"Hopefully next year's will be the best," Poppinga continued. "I think we have a good thing going for us in this program defensively. Offensively, there are some good pieces coming back next year that can help us make some noise. It's just another step we had to take of reaching our goal of reaching a BCS game."
If the Cougars are going to reach such lofty heights, they'll have to do it without the services of two dozen seniors that played in their final collegiate game Thursday.
And it's very likely they'll have to do it without the star of the Poinsettia Bowl, Van Noy, who recorded eight tackles, 3.5 tackles-for-loss, 1.5 sacks, one forced fumble, one fumble recovery, one interception and two touchdowns against the Aztecs.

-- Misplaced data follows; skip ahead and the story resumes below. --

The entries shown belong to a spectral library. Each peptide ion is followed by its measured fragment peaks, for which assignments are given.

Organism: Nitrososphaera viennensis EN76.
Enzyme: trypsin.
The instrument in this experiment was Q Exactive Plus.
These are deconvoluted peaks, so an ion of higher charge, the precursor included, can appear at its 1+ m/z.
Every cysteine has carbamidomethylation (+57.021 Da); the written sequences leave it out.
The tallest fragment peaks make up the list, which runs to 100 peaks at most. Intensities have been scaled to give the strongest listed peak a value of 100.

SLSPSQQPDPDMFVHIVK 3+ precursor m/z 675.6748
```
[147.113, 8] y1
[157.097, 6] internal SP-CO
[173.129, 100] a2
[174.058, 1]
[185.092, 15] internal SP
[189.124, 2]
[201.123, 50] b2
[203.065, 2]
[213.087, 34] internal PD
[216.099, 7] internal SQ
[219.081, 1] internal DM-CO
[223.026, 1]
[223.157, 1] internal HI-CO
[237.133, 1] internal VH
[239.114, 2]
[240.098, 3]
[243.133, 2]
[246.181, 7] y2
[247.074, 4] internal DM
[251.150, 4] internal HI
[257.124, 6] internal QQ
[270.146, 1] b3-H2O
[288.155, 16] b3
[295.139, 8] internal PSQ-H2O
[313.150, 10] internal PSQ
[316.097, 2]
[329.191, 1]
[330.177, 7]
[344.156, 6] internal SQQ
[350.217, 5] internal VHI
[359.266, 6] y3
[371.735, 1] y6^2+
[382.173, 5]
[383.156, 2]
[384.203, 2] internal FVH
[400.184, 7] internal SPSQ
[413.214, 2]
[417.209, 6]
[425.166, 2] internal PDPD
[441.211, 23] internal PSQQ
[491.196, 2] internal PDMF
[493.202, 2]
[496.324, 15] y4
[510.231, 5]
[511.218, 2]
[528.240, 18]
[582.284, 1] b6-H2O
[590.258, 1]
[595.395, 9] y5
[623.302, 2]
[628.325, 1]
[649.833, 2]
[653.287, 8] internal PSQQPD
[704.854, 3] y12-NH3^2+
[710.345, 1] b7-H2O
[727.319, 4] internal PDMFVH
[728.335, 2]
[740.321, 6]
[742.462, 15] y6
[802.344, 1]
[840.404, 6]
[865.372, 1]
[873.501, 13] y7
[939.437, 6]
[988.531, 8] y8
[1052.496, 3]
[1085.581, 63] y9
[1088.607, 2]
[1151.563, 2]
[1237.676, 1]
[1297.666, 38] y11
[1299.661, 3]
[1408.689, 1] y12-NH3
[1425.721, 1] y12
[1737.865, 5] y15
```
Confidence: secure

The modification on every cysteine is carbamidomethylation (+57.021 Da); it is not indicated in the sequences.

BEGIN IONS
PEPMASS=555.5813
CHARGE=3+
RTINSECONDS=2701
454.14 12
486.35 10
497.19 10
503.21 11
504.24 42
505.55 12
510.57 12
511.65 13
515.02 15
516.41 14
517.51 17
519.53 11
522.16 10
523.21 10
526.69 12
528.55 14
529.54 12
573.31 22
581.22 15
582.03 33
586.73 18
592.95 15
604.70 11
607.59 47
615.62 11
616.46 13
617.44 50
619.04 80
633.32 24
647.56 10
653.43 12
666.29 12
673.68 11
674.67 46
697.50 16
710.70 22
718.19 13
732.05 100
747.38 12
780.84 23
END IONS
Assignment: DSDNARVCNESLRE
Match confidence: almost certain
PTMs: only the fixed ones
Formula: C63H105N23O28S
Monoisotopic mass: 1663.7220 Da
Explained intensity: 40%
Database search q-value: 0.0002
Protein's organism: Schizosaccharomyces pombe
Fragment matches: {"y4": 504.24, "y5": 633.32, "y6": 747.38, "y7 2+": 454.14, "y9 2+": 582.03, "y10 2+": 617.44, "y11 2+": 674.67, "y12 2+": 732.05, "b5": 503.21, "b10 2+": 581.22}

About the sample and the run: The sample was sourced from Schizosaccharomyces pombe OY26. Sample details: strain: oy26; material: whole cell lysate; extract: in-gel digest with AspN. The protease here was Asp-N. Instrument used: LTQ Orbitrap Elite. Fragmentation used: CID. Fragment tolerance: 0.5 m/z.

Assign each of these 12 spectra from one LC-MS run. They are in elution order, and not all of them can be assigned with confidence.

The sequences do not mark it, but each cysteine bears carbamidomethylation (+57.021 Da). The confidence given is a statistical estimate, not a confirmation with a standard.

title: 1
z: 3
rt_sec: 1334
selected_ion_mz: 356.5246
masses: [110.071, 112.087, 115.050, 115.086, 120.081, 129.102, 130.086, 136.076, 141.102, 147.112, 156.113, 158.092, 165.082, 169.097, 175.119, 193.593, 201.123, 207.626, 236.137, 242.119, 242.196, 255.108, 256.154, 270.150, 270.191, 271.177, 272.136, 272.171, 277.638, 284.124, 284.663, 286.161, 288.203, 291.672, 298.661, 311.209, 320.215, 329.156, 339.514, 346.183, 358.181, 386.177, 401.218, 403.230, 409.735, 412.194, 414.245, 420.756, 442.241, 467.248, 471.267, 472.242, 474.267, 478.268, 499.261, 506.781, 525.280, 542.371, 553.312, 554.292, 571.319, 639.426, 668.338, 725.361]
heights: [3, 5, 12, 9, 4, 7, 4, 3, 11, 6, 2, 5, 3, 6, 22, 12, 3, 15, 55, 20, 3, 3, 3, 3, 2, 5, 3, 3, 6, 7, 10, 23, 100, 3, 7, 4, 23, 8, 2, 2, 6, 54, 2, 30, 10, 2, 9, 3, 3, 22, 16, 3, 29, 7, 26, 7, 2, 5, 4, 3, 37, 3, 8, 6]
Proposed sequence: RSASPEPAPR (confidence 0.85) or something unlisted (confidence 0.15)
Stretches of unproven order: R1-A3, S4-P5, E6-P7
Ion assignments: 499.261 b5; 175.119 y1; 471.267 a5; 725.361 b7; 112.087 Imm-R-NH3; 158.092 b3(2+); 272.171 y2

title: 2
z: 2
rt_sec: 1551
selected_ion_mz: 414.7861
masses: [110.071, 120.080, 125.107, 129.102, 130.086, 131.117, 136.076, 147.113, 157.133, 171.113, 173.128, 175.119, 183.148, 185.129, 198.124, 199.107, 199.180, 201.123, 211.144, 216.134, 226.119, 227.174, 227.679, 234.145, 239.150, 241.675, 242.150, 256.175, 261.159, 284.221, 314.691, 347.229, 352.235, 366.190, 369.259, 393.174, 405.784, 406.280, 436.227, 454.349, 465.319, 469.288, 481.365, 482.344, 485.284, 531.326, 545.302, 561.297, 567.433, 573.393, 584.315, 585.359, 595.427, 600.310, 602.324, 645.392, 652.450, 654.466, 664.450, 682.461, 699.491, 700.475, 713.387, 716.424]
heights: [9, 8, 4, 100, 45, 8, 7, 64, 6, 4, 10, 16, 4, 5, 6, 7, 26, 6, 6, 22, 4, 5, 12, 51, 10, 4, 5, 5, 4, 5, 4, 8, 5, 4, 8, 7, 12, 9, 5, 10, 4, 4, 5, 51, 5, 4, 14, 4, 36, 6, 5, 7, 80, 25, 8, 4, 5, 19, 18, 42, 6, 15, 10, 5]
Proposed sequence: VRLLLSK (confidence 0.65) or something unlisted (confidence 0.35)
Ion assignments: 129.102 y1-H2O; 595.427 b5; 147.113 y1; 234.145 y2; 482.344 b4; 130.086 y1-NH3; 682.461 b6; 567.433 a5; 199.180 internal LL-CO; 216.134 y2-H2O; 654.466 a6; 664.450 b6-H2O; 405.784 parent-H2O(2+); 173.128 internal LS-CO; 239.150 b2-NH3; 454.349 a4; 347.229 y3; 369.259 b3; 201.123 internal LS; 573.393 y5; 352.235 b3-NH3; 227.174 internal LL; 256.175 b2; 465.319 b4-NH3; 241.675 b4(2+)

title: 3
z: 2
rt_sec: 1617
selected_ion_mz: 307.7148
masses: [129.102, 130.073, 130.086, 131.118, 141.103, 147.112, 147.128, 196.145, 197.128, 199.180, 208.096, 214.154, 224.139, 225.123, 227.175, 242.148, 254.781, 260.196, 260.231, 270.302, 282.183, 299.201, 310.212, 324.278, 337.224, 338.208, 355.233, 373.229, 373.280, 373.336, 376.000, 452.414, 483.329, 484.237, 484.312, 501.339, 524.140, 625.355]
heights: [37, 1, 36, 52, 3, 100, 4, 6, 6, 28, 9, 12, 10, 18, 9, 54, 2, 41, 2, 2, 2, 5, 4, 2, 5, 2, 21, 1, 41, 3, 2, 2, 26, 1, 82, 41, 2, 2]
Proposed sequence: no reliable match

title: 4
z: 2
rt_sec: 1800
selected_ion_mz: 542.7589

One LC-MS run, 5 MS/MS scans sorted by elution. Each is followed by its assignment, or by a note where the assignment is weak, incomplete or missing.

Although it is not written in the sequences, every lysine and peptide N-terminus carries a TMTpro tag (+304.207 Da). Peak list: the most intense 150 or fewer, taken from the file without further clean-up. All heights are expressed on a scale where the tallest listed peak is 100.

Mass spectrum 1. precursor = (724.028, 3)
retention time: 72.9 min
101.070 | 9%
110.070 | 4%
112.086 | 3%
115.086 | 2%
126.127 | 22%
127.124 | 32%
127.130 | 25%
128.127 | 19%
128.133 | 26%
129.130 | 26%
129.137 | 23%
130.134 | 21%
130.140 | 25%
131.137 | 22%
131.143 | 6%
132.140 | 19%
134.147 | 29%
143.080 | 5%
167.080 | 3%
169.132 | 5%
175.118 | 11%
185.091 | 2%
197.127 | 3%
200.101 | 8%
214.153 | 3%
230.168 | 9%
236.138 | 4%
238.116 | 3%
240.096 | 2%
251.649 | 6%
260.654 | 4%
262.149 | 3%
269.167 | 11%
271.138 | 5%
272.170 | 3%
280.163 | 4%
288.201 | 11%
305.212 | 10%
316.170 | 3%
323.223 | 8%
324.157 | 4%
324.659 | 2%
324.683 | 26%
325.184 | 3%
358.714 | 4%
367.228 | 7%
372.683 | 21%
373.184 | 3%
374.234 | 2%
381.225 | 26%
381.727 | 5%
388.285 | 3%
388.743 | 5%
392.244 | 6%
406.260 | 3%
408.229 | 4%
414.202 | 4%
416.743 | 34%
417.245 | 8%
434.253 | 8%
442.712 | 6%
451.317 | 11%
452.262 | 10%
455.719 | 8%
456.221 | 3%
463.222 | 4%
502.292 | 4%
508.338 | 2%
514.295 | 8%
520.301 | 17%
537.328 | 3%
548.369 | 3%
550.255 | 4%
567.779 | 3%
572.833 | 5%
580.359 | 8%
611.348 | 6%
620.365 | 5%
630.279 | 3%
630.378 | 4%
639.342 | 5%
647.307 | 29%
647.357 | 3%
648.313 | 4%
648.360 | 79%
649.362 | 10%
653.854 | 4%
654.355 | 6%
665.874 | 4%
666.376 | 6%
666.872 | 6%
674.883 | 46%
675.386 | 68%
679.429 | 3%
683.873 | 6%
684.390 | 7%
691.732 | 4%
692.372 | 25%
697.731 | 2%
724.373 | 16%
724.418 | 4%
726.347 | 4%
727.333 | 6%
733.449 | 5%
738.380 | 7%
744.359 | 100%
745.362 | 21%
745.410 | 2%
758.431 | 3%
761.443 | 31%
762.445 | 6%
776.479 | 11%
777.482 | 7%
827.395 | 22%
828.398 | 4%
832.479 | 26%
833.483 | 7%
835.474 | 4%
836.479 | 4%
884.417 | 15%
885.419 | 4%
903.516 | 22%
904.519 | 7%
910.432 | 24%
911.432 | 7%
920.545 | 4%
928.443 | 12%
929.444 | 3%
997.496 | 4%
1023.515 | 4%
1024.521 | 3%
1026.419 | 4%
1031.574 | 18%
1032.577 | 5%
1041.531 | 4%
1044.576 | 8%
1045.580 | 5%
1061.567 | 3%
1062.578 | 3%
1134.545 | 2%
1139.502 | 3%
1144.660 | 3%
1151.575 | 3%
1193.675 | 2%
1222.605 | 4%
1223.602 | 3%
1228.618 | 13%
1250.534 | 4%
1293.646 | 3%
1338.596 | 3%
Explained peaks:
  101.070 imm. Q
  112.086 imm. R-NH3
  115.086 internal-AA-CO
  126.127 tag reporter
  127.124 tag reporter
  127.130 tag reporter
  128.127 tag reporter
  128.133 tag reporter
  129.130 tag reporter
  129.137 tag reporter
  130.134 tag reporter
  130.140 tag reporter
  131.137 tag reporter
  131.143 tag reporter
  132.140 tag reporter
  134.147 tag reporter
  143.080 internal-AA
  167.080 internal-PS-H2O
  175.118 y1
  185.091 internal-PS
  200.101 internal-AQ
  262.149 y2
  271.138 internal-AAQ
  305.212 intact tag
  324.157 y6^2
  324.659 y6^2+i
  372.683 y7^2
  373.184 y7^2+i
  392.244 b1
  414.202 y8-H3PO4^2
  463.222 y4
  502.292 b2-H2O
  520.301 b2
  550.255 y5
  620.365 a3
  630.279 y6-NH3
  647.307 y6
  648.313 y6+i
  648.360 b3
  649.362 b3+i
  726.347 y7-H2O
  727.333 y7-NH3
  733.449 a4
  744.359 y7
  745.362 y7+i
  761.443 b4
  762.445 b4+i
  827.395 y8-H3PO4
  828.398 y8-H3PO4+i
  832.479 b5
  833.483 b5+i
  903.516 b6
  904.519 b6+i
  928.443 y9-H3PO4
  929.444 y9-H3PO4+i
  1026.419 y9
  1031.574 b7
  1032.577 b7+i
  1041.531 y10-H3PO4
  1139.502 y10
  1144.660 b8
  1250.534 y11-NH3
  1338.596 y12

Both of his TDs came in the final quarter off of SDSU turnovers — a sack fumble recovery in the end zone and a pick-six.
"I was telling him (Wednesday), 'Man, you've gotten into the end zone your freshman year, your sophomore year and it hasn't happened this year,'" Poppinga said of Van Noy, who is expected to skip his senior year in order to enter the NFL draft. "Then he does it twice. He has four touchdowns in his career. He's an impressive player. The one thing people don't know is how much he's matured, not just as a football player, but as a person. It's fun to see him play like that. If that was his last game, it's a good way to go out."
BYU entered the game ranked No. 2 in the country in rushing defense, allowing 84 yards per game. SDSU entered the contest ranked No. 16 in rushing offense, averaging 229 yards. The Aztecs finished with 119 yards, including 103 by running back Adam Muema.